A few weeks ago, I heard Sam Harris on the radio pitching his new book, Lying, and found myself with furrowed brow over his absolutist stance against telling tales. Is it true that “we can radically simplify our lives and improve society by merely telling the truth in situations where others often lie”? Should we consider white lies as verboten as whoppers? Is fibbing to make someone feel better as morally outrageous as lying to the world about a sexting affair or a bridge scandal?
Harris makes a thoughtful case for rethinking our casual embrace of the casual lie. “Seemingly tiny lies,” he wrote, “can damage trust” between individuals and thus, on a larger scale, “corrode society.” When we lie, Harris tells us, we are misleading people about the world and could hurt them in ways we don’t immediately understand. And by failing to deal honestly with people all of the time, we set up barriers between us and people we love. Lying stresses us out. We have to remember not only reality as we know it but distorted reality as we have painted it for others. This taxes our interpersonal lives and often snowballs into the need to create an intricate web of lies to support the initial fib. That’s no fun. It’s also risky: if our lie is exposed, it is very difficult to build back trust. This is why adultery so often destroys marriages.
As a new fan of the Netflix series House of Cards, I find Harris’s red line against deception curious. You don’t have to admire the two-faced, manipulative characters on the show to find a smidgen of yourself in there somewhere. And you don’t have to be a Machiavellian to see some truth in Machiavelli’s dictum that success requires exercising a little cunning. If you forswear playing the fox, you will eventually get played for the fool.
Yet Harris, doe-eyed and staring straight into the camera, tells us he recalls lying to his five-year-old daughter “only once”:
We were looking for nursery rhymes on the Internet and landed on a page that showed a 16th-century woodcut of a person being decapitated. As I was hurriedly scrolling elsewhere, she demanded to know what we had just seen. I said something silly like “That was an old and very impractical form of surgery.” This left her suitably perplexed, and she remains unaware of man’s inhumanity to man to this day. However, I doubt that even this lie was necessary. I just wasn’t thinking very fast on my feet.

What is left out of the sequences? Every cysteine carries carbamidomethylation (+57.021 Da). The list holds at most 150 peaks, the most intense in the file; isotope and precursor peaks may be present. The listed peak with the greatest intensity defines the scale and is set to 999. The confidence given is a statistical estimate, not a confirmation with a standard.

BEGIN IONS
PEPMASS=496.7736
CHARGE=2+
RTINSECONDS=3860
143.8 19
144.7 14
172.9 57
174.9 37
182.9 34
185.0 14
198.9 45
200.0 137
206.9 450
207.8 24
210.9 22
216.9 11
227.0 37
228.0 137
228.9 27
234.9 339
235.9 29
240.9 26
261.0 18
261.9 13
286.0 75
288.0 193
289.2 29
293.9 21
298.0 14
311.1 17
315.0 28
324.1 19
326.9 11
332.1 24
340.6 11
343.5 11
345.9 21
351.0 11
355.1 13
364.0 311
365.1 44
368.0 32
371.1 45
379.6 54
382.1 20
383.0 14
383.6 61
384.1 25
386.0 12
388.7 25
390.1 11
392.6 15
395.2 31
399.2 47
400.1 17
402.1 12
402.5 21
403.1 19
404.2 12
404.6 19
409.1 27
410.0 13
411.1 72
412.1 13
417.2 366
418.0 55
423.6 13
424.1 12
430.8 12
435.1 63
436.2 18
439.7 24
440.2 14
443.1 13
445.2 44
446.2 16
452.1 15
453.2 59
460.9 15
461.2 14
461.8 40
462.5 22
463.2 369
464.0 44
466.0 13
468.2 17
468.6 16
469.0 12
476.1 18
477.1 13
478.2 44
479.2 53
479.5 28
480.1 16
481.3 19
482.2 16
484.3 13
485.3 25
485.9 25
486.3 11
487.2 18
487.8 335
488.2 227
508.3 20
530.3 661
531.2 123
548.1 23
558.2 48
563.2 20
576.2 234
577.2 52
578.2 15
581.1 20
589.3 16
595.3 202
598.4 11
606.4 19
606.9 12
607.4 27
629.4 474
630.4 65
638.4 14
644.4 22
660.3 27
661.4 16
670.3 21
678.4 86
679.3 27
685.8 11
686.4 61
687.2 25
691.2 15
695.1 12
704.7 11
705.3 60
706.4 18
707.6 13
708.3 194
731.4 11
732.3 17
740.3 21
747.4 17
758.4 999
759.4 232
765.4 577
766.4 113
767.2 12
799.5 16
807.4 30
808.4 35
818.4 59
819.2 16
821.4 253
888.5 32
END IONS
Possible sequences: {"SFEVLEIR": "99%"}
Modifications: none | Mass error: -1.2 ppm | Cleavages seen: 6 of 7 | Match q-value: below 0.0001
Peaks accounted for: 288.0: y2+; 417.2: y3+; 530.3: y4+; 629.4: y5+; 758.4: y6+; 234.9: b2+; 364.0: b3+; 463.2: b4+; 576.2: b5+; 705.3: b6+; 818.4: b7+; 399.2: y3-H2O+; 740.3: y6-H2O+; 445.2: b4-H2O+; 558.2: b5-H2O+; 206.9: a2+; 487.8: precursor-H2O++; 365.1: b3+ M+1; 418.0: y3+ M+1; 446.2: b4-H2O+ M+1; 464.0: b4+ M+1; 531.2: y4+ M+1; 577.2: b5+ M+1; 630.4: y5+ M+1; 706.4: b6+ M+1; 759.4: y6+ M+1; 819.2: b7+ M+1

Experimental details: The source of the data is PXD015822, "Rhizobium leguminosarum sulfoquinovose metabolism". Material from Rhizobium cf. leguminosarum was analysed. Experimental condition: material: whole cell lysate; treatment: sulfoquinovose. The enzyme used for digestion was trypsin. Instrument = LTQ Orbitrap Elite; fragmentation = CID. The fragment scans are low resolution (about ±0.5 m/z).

This little example, this momentary, singular slip, serves to establish Harris as nearly as human as the rest of us. Even moral absolutists can err, he implies, but they can mend their ways. But is there anything to mend here? What exactly is wrong with the way Harris responded to his daughter’s question? His anecdote illustrates one good reason to lie: to protect the innocence of very young children. I am not arguing parents should present the world as all sugarplums and fairy dust. My claim is that there’s no good reason to explain the details of fundamentalist religious terrorism to a three-year-old, or medieval torture to a four-year-old. When my daughters were three and four and we arrived on this page of Madeline and the Bad Hat, the question inevitably arose: what’s that thing?
I explained away the guillotine as a device for chopping onions. And I felt no compunction about telling the lie.
Some time later (months? a year?), once the girls were fully aware that real-life dead chickens are an essential ingredient in chicken soup, I disclosed that the guillotine was actually used to chop off the chickens’ heads. They gulped but didn’t freak out. And, most notably, they didn’t seem horrified or insulted that I had withheld this information from them. A little later, I went a step further and explained that guillotines were not designed only, or primarily, for chickens. . .
I think my girls understood that as they became more mature they were able to handle more information about this neck-slicing apparatus without bursting into tears. I think they appreciated, quietly but surely, that I didn’t spill all the beans when they were wee.
Clancy Martin, reviewing Lying in Bookforum, details another type of deception that should be removed from Harris’s chopping block. He quotes Nietzsche:
But even if this all were true and I were accused of it with good reason, what do you know, what could you know about the amount of self-preserving cunning, or reason and higher protection that is contained in such self-deception—and how much falseness I still require so that I may keep permitting myself the luxury of my truthfulness? Enough, I am still alive; and life has not been devised by morality: it wants deception, it lives on deception.
Nobody should aspire to living a lie, but a life without some self-deception would be hard to navigate. We fool ourselves into doing a lot of difficult and painful and expensive but good and worthy things, from running marathons to having children to going to graduate school. Doing truth-laid-bare cost-benefit analyses of every decision we face is no way to confront the challenges of life.
So this post gives you two good reasons to tell a lie. I admit I’ve deceived you. I don’t have a third. There was just something about the headline “Two Good Reasons to Tell a Lie” that seemed a little lacking.